Thanks Alex,

now that I know the solution the entry for job in the reference manual
makes perfect sense. {reviously I couldn't quite work out how it
differed from bind.  Pico Lisp does seem to be a rather challenging
language to learn, getting to a point of know what builtin to use
when.

Especially if you have been away from any lisp programming for a while
(as I have). However I'm determined to master it so bear with my and
the questions should get a little more insightfull.

regards

Konrad

2008/6/13 Alexander Burger <[EMAIL PROTECTED]>:
> On Fri, Jun 13, 2008 at 01:14:04PM +1000, konrad Zielinski wrote:
>> I've been trying to get my head around how closures work in Pico lisp.
>
> As PicoLisp uses dynamic binding, there are no _direct_ static lexical
> clausures. As in other cases too, the programmer has to (or better: can)
> control things directly.
>
> There are several functions to control dynamic environments, like 'bind'
> or 'job'.
>
>> specifically how would I set up a variable a function which returns
>> successive integers each time it is called.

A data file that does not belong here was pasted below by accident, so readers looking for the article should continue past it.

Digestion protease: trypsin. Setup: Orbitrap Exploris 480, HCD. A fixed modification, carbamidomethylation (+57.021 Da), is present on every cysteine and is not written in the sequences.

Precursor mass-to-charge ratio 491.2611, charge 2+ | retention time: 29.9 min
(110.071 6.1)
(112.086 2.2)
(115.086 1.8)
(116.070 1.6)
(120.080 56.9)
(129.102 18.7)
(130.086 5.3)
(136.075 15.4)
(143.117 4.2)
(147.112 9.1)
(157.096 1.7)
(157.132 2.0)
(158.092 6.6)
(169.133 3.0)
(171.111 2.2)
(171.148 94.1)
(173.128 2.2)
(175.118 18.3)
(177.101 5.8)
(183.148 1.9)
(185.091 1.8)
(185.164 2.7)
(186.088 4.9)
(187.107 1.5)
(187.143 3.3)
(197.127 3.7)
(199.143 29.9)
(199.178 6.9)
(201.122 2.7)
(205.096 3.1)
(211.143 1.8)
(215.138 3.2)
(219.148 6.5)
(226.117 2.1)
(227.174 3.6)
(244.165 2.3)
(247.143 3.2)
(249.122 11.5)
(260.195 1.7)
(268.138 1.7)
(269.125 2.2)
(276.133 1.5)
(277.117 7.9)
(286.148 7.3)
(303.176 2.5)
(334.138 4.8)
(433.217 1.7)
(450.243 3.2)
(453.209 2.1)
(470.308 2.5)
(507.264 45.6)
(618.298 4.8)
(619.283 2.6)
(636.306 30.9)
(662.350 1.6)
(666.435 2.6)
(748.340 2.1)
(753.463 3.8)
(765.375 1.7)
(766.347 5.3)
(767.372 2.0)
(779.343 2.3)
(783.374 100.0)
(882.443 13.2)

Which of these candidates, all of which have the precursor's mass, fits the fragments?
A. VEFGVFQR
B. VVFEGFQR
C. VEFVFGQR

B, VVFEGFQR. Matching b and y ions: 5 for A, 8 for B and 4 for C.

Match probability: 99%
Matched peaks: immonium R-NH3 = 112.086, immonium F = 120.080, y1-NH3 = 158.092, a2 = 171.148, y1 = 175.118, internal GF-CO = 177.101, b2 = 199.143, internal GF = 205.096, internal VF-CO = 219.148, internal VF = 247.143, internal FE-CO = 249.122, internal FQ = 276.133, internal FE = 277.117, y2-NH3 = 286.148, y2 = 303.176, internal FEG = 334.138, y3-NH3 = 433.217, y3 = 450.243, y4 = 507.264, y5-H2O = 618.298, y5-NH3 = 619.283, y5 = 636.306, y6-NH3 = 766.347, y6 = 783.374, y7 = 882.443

>
> I would use 'job' here
>
>   (de counter ()
>      (job '((Cnt . 0))
>         (inc 'Cnt) ) )
>
> You supply a list of variables (here 'Cnt') and initial values (here
> '0') to 'job', and a runtime body.
>
>   : (counter)
>   -> 1
>   : (counter)
>   -> 2
>
> If you inspect this function
>
>   : (pp 'counter)
>   (de counter NIL
>      (job '((Cnt . 2)) (inc 'Cnt)) )
>
> You see that the explicit environment is maintained by 'job'. During the
> execution of the runtime body (inc 'Cnt), the variables are dynamically
> bound to their values, and saved thereafter.
>
>
>> My first Idea was to return this form anther function but it didn't work
>
> You can this, too. The 'curry' function employs 'job' in certain cases
>
>   (de make-counter (InitialValue @Increment)
>      (curry (@Increment InitialValue) ()
>         (inc 'InitialValue @Increment) ) )
>
> Calling 'make-counter' returns a new function
>
>   : (make-counter 0 1)
>   -> (NIL (job '((InitialValue . 0)) (inc 'InitialValue 1)))
>
> which is basically the same as our counter above.
>
>   : (def 'counter (make-counter 0 1))
>   -> counter
>   : (counter)
>   -> 1
>   : (counter)
>   -> 2
>
> Cheers,
> - Alex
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